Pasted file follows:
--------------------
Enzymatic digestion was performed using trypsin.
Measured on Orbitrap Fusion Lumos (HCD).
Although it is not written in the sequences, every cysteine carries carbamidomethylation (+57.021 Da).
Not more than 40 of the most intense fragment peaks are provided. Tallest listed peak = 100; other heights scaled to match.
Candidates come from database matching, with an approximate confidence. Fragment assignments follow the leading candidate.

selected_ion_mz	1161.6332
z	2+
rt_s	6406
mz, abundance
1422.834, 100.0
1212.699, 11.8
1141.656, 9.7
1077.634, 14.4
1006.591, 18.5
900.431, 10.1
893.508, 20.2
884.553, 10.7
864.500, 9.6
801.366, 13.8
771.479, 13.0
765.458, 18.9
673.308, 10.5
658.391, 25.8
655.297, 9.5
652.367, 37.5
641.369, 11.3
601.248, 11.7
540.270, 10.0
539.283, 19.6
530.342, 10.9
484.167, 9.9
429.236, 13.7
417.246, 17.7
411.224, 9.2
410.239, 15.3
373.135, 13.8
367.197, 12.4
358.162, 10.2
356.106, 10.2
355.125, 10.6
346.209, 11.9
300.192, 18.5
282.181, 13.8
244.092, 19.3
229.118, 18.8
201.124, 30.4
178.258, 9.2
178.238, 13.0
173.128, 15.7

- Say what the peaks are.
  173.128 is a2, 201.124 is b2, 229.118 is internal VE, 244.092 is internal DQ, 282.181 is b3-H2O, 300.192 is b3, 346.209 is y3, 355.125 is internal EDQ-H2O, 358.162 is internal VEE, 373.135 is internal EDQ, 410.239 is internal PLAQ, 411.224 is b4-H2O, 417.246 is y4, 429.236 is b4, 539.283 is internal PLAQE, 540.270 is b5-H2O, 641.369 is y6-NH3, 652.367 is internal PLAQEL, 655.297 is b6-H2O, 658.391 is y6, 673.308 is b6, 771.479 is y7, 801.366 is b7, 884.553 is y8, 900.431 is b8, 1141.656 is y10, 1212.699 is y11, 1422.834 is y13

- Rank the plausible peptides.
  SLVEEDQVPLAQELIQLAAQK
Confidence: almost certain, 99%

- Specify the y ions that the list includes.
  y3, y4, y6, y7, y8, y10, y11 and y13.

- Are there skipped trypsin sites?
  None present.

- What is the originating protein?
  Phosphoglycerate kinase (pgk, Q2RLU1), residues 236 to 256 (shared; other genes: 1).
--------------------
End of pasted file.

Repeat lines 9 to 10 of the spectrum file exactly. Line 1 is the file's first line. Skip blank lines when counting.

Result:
mz, abundance
1422.834, 100.0